You can read 9 more articles this month
100 Club, London
ONTO the 100 Club’s tiny but iconic stage step 1980s indie darlings The Primitives. Some jangly guitar and rockabilly riffs kick in and the fizzing ball of energy that is lead singer Tracy Tracy (pictured) launches into I’ll Stick With You, immediately grabbing the audience’s attention and holding it for the best part of an hour.
It’s the London leg of the band’s 30th anniversary Lovely tour, celebrating the Coventry power-pop quartet’s debut album a whole three decades on. It looks like many fans from those days have turned up for what’s a very packed hour of buzz-saw indie numbers as the band whip through 20-plus tracks, melding Paul Court’s 1960s guitar grooves with Tracy’s somewhat bubblegum pop vocals.
But there are darker lyrics, such as the self-explanatory Stop Killin’ Me which starts the first singalong of many. Really Stupid follows in similar vein as does Nothing Left with tracks merging into one another, although the band’s biggest hit Crash gets a mass cheer combined with the less enjoyable raising of camera phones.
The band is tight, Tracy works the small stage as best she can and has the audience in her thrall right through to the three-song encore.
Emerging in indie’s heyday, The Primitives have not changed much over the past 30 years and that’s perhaps that’s what’s both good and bad about the show. While older fans readily lap up the three-minute bursts of tuneful musical mayhem, the few newer songs sound very similar to what has come before.
Some other indie bands of the time like Primal Scream or Pop Will Eat Itself evolved and developed their sound and audience but it seems that The Primitives have stuck to their guns and signature sound and continue to mine that particular seam.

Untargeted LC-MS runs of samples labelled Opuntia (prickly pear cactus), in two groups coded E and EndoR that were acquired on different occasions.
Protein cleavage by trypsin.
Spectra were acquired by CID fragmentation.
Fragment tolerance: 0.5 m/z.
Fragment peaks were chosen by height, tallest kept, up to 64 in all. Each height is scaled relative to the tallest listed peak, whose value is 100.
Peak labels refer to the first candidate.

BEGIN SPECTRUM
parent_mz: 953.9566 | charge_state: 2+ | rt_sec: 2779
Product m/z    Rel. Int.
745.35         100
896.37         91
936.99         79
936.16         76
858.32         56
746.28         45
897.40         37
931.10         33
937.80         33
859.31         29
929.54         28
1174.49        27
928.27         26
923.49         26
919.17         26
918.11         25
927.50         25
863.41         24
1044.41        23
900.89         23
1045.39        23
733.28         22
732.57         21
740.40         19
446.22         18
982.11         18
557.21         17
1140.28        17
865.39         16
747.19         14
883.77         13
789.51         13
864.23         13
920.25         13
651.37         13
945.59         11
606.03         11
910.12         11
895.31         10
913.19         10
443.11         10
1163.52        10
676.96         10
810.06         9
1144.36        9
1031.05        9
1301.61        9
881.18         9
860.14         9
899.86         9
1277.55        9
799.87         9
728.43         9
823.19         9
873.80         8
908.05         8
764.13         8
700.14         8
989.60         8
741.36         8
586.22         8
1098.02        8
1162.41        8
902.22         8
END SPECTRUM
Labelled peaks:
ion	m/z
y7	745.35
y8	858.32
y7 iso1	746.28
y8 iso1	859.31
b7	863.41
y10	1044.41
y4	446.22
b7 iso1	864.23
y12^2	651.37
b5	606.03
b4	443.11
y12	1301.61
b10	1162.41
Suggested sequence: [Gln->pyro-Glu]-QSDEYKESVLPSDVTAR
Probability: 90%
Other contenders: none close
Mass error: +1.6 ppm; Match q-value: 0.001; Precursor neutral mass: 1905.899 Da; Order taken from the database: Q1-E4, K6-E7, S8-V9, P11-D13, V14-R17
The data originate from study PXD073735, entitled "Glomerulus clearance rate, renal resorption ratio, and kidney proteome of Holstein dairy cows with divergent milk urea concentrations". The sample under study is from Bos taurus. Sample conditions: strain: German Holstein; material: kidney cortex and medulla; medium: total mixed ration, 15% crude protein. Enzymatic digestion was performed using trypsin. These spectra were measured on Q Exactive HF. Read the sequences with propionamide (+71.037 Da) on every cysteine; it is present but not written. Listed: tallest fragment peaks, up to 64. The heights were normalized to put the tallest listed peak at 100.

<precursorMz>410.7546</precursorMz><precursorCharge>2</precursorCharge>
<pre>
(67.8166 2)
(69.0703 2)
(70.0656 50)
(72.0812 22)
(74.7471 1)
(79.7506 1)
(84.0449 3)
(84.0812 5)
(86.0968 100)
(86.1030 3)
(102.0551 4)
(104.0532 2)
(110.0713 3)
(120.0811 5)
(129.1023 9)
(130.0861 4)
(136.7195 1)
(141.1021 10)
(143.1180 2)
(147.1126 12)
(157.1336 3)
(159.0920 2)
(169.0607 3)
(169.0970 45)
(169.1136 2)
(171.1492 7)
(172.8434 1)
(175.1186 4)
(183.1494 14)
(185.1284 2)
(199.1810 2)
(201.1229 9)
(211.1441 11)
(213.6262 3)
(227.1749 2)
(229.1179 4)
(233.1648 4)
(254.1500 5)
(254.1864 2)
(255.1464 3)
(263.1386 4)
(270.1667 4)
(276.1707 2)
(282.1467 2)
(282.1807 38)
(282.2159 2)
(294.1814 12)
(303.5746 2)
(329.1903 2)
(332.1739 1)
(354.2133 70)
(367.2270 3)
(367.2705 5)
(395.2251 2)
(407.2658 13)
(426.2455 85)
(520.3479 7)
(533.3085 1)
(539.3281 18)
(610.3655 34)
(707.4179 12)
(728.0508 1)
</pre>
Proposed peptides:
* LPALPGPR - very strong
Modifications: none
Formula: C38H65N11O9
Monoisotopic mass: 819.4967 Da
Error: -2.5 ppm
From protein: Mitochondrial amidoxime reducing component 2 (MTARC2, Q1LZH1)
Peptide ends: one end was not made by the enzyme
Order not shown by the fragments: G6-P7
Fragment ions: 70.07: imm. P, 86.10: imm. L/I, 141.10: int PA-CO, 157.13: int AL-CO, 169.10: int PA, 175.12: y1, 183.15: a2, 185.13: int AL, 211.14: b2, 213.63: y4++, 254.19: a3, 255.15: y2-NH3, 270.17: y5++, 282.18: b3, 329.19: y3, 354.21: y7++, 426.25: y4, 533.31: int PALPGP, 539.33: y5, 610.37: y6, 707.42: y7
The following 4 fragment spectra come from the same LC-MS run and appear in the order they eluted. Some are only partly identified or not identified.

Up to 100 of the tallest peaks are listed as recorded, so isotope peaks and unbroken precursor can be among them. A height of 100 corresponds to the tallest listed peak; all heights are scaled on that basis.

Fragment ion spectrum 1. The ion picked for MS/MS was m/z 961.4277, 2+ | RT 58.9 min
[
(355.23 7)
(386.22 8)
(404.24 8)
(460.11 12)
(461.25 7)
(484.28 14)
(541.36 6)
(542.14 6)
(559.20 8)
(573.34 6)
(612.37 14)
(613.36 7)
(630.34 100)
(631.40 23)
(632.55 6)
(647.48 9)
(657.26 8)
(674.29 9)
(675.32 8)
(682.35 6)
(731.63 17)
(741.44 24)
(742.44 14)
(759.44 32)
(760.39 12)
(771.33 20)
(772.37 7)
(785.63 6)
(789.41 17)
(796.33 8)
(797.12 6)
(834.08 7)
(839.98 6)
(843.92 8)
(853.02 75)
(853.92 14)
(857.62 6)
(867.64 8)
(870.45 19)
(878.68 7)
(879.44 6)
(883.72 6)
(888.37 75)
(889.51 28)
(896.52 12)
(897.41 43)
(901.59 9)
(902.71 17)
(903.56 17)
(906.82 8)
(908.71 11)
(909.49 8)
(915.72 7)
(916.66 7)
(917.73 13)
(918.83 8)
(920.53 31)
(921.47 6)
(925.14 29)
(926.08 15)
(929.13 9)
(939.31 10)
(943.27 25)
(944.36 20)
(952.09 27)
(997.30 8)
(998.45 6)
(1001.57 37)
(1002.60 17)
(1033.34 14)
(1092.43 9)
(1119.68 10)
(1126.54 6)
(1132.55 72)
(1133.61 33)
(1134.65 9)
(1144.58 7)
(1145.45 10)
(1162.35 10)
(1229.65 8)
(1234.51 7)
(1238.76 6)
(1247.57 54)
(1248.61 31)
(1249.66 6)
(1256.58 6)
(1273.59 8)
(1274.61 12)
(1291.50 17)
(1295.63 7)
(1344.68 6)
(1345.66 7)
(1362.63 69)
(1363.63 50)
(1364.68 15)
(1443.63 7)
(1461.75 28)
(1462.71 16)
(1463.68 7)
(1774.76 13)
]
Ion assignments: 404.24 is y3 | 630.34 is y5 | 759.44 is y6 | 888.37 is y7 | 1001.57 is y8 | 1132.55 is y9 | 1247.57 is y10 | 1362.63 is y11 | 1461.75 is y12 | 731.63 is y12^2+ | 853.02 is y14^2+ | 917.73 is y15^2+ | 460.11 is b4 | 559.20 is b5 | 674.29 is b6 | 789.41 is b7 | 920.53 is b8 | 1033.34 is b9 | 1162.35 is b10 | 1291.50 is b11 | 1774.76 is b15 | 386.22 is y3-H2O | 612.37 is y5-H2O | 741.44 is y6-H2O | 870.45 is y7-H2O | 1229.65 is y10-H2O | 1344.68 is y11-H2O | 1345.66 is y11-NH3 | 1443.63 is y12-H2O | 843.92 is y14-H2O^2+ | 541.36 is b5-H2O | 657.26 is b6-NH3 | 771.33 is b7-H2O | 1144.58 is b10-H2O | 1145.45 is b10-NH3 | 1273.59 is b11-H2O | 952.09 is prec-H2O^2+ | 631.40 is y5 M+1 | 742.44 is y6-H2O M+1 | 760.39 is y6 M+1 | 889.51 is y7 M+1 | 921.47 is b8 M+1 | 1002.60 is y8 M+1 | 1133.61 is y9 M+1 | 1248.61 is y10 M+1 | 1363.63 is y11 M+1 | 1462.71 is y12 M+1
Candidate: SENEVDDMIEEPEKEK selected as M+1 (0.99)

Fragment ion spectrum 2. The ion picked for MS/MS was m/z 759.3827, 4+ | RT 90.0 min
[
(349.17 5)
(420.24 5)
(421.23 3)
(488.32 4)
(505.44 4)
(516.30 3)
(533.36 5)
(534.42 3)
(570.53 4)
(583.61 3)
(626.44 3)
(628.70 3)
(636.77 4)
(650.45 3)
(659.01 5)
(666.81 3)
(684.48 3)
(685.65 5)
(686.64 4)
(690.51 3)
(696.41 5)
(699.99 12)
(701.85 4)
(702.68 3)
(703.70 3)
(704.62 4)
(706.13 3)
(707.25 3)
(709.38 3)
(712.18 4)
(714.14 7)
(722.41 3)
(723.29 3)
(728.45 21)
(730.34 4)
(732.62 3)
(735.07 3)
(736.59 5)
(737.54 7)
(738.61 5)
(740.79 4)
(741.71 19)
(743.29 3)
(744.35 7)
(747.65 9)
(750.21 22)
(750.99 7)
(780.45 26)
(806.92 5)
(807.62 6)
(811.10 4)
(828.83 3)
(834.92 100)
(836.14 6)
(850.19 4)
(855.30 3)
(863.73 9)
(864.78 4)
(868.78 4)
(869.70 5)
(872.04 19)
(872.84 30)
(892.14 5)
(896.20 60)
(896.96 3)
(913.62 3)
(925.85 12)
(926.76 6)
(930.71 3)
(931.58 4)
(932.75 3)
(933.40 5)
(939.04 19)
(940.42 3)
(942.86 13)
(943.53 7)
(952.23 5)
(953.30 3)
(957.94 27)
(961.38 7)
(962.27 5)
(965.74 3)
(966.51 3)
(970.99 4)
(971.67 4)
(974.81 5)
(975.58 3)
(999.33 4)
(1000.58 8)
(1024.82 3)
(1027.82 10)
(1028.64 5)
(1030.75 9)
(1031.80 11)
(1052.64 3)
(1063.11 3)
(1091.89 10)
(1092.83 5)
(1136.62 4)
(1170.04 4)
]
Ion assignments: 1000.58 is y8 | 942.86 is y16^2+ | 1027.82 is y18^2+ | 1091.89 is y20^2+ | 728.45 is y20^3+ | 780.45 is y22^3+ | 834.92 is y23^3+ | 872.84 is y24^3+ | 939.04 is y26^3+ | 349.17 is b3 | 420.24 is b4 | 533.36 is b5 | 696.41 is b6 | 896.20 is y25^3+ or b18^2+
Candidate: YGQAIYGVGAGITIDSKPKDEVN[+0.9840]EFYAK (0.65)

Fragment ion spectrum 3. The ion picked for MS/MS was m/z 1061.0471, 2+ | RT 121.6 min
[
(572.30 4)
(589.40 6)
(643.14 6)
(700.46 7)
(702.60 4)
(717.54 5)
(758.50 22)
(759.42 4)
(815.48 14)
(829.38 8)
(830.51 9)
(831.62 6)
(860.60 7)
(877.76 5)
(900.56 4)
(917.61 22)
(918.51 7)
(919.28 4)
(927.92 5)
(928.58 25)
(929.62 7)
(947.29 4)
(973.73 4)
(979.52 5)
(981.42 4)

It’s perfectly pleasant yet comes across as lacking progress but then, the audience seem more than happy with that.
You can’t buy a revolution, but you can help the only daily paper in Britain that’s fighting for one by joining the 501 club.
Just £5 a month gives you the opportunity to win one of 17 prizes, from £25 to the £501 jackpot.
By becoming a 501 Club member you are helping the Morning Star cover its printing, distribution and staff costs — help keep our paper thriving by joining!
You can’t buy a revolution, but you can help the only daily paper in Britain that’s fighting for one by become a member of the People’s Printing Press Society.
The Morning Star is a readers’ co-operative, which means you can become an owner of the paper too by buying shares in the society.
Shares are £1 each — though unlike capitalist firms, each shareholder has an equal say. Money from shares contributes directly to keep our paper thriving.
Some union branches have taken out shares of over £500 and individuals over £100.
You can’t buy a revolution, but you can help the only daily paper in Britain that’s fighting for one by donating to the Fighting Fund.
The Morning Star is unique, as a lone socialist voice in a sea of corporate media. We offer a platform for those who would otherwise never be listened to, coverage of stories that would otherwise be buried.
The rich don’t like us, and they don’t advertise with us, so we rely on you, our readers and friends. With a regular donation to our monthly Fighting Fund, we can continue to thumb our noses at the fat cats and tell truth to power.
Donate today and make a regular contribution.